Cloning would likely be the choice of just a tiny minority of individuals seeking to reproduce, but as long as it is a possibility, it is unlikely that a ban will keep some researchers from attempting it. To paraphrase the gun lobby bumper sticker, if cloning is outlawed, only outlaws will have clones. Currently, human reproduction cloning is prohibited only in Australia, Britain, Germany, Italy and Japan. But if the move to ban cloning worldwide gains momentum, as suggested by the United Nations’ 2001 nonbinding resolution, the research will move to less regulated, typically less advanced settings where the likelihood of medical misadventure is much greater. Only fringe groups with little to lose would pursue cloning, since no responsible scientist would risk his or her career to defy the ban. So we can assume that the work will be done by unqualified scientific dabblers, which is not what we want.
Instead of banning cloning, we should be gathering the best scientific minds to decide how to properly regulate it. This would probably involve an emphasis on research to improve the survival rate of implanted cloned embryos in animals before attempting human pregnancies. We should also take a clearer look at the philosophical place clones would occupy in our society.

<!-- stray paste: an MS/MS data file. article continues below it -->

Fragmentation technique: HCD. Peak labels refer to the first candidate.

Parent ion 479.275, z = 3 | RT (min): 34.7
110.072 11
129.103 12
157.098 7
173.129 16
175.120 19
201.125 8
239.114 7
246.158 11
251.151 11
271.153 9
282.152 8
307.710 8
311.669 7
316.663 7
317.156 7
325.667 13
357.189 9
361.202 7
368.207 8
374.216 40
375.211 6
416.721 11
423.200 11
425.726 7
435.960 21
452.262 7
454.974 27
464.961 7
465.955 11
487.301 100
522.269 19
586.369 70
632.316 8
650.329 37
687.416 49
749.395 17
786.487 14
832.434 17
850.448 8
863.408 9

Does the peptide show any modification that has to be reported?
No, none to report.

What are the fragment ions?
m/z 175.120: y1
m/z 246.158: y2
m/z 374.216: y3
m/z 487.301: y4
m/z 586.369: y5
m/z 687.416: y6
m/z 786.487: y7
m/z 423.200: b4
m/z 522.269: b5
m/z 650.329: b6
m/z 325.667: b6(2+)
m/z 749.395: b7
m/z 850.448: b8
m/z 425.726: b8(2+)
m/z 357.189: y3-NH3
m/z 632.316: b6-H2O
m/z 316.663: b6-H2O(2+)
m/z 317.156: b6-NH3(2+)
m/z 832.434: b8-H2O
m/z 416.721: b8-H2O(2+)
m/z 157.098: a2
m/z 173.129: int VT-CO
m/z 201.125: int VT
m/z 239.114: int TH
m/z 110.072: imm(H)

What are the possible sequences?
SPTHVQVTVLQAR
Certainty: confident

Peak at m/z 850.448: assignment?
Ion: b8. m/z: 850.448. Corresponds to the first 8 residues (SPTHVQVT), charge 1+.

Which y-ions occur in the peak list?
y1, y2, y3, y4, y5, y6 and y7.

Throughout the history of Western philosophy, human identity has been located in the possession of a unique consciousness and memory, not in unique physiognomy. Your clone would not have the same experiences as you, and so neither the same memories nor the same identity. This is not a question of nature versus nurture, but of epistemology. This is why we view identical twins as separate individuals. This is why doing plastic surgery on someone to make him identical to another person would still result in two different people. (Films have often been the place where these issues have been most imaginatively explored — think about “Blade Runner” and, for the last-named possibility, “Face Off.”)
Somehow we have allowed our panic over cloning — or is it our fear of unconventional families and relationships created by “will”? — to obscure the fact that human cloning would also represent one of the most important moments in human history. The moment when the first human clone is born would be historically, and somewhat ominously for our clones, on a plane with the first encounters of Europeans with native Americans. And the judgment of history will be upon us for the way we treat them. If we are destined, as scientists say, to find clones in our midst, will the same fears and prejudices that cause us to reject the technology move us to reject the children who come of it? The real challenge posed by cloning may be to our most basic ability of all, the ability to accept and love others — and their otherness.